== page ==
Whose fountain who shall tell? Before the sun,
Before the heavens thou wert, and at the voice
Of God, as with a mantle, didst invest
The rising world of waters dark and deep,
Won from the void and formless infinite.
Thee I revisit now with bolder wing,

Escaped the Stygian pool, though long detain'd
In that obscure sojourn, while in my flight

Through utter and through middle darkness borne,
With other notes than to the Orphéan lyre,

I

sung of Chaos and eternal Night;

Taught by the heavenly muse to venture down
The dark descent, and up to re-ascend,
Though hard and rare: thee I revisit safe,
And feel thy sovran vital lamp; but thou
Revisit'st not these eyes, that roll in vain
To find thy piercing ray, and find no dawn;
So thick a drop serene hath quench'd their orbs,
Or dim suffusion veil'd. Yet not the more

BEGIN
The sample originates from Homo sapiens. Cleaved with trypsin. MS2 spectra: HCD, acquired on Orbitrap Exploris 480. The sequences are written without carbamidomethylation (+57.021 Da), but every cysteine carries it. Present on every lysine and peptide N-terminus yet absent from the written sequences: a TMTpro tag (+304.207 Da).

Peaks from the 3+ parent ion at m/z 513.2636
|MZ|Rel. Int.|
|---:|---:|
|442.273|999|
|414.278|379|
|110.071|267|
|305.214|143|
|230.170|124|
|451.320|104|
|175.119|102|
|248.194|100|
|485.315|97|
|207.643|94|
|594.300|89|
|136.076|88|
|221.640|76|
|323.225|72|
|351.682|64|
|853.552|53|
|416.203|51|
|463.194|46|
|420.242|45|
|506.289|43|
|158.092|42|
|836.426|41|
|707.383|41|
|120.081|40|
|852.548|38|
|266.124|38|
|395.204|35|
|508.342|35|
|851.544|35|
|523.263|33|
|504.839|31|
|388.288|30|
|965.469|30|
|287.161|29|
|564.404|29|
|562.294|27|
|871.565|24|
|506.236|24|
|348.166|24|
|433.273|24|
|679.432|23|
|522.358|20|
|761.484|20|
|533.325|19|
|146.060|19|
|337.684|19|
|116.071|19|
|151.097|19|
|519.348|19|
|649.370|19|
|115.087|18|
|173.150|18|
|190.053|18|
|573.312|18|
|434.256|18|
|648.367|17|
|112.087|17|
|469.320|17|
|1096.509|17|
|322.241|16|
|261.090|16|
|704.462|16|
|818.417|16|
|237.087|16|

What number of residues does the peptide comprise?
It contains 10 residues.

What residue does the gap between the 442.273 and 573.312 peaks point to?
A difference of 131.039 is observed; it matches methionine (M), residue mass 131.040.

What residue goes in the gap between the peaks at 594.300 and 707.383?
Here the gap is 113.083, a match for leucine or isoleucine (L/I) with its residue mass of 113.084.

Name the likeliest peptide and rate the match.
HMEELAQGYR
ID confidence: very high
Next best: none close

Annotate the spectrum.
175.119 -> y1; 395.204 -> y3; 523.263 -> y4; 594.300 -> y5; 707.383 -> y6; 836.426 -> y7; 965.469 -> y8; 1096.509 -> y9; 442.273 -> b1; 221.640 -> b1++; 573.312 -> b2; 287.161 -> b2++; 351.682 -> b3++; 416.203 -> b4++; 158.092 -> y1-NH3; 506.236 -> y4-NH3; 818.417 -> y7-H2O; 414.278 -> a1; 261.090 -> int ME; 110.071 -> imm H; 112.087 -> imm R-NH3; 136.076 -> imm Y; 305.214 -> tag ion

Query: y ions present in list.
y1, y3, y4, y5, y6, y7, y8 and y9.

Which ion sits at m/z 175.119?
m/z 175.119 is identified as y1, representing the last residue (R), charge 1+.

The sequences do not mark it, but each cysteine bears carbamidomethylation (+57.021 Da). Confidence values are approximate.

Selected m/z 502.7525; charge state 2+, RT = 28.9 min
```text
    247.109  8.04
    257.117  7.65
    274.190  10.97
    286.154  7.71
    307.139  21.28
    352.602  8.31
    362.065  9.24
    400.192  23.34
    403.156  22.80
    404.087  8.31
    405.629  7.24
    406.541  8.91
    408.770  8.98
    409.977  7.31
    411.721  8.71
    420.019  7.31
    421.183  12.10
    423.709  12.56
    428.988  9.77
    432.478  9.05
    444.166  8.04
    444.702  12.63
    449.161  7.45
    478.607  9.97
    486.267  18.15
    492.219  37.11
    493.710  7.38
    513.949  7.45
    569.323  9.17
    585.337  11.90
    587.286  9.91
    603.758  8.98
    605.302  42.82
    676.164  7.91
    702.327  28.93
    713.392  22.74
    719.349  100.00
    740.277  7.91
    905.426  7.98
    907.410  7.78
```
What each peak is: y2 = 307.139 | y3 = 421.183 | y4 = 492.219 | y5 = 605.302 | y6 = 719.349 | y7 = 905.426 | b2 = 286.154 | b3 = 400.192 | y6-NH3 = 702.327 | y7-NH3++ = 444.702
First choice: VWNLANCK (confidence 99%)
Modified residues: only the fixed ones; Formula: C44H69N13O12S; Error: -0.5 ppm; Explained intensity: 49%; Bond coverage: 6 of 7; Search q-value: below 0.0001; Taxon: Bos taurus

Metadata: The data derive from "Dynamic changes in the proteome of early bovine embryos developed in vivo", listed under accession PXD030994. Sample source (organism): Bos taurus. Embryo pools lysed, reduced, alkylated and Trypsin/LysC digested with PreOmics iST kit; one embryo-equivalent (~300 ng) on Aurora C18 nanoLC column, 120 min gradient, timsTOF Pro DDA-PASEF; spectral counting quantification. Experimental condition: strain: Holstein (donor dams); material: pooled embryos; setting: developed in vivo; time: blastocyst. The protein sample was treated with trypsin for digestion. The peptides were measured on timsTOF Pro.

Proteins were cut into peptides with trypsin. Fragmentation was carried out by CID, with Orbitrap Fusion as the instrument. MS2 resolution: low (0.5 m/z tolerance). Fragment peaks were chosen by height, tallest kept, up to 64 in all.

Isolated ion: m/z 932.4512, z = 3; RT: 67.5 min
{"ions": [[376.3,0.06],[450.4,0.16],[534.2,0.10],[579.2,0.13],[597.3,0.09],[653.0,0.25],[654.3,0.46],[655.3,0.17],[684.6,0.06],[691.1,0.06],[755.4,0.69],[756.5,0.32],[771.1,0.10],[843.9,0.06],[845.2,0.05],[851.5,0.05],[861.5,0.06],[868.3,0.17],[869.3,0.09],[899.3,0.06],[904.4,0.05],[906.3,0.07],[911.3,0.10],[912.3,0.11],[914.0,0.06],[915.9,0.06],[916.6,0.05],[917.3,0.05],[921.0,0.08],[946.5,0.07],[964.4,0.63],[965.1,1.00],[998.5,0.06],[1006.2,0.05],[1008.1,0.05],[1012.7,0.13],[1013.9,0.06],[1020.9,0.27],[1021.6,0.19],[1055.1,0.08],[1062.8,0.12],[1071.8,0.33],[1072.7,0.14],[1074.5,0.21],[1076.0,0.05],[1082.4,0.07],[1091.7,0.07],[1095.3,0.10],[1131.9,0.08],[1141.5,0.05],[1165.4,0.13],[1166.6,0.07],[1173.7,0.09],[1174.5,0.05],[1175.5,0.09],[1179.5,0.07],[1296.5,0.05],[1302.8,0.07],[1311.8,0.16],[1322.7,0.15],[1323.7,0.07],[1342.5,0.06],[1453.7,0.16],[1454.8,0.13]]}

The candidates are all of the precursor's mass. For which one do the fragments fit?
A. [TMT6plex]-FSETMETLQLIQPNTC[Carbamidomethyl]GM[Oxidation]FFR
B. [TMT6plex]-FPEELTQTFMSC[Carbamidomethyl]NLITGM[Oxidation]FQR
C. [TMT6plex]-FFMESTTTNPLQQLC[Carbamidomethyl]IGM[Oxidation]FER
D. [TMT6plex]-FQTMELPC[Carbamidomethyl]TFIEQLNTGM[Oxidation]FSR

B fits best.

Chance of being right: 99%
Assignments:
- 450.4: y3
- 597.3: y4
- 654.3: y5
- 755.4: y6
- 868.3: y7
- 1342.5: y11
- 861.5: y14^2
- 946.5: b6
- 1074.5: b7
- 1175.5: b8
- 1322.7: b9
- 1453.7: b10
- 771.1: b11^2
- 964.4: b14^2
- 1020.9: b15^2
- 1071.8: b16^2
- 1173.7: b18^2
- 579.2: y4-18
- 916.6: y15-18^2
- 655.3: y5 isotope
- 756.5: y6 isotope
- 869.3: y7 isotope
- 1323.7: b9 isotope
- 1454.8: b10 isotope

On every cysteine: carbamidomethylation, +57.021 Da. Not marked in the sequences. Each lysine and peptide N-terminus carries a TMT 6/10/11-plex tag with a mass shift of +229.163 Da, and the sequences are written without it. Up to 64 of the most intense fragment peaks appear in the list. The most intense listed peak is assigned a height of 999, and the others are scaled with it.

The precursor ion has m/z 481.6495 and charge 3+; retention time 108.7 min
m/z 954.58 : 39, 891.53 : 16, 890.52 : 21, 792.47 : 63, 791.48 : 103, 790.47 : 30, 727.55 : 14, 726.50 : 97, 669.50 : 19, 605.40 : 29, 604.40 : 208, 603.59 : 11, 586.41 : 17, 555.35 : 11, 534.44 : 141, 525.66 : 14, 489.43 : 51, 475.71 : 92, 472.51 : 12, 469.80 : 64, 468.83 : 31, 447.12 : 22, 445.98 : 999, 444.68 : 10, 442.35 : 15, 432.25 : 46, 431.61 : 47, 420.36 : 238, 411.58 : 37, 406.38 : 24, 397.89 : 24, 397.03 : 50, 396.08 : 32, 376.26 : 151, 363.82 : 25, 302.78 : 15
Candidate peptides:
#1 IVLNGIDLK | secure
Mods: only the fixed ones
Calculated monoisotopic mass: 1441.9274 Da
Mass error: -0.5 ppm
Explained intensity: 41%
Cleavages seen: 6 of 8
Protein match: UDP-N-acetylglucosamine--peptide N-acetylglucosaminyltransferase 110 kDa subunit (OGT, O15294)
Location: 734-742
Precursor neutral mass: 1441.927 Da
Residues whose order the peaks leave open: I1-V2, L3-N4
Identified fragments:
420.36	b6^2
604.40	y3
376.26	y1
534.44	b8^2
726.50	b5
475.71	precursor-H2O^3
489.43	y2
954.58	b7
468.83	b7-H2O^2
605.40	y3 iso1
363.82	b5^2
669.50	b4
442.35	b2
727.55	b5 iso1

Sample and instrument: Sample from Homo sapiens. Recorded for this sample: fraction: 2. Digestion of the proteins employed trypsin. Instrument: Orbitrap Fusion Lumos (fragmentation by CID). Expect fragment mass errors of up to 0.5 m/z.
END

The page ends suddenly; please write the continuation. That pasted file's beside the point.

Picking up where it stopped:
Cease I to wander where the muses haunt
Clear spring, or shady grove, or sunny hill,
Smit with the love of sacred song; but chief
Thee, Sion, and the flowery brooks beneath,

That wash thy hallow'd feet, and warbling flow,
Nightly I visit: nor sometimes forget
Those other two equall'd with me in fate,
So were I equall'd with them in renown,
Blind Thamyris, and blind Mæonides,
And Tiresias, and Phineas, prophets old:
Then feed on thoughts, that voluntary move
Harmonious numbers; as the wakeful bird
Sings darkling, and in shadiest covert hid,
Tunes her nocturnal note. Thus with the year
Seasons return; but not to me returns
Day, or the sweet approach of even or morn,
Or sight of vernal bloom, or summer's rose,
Or flocks, or herds, or human face divine;
But cloud instead, and ever-during dark
Surrounds me, from the cheerful ways of men
Cut off, and for the book of knowledge fair,
Presented with a universal blank

Of nature's works to me expunged and rased,
And wisdom at one entrance quite shut out.
So much the rather thou, celestial light,

Shine inward, and the mind through all her powers
Irradiate; there plant eyes, all mist from thence
Purge and disperse, that I may see and tell

Of things invisible to mortal sight.

Now had the Almighty Father from above, From the pure empyréan where he sits

High throned above all highth, bent down his eye,
His own works, and their works, at once to view: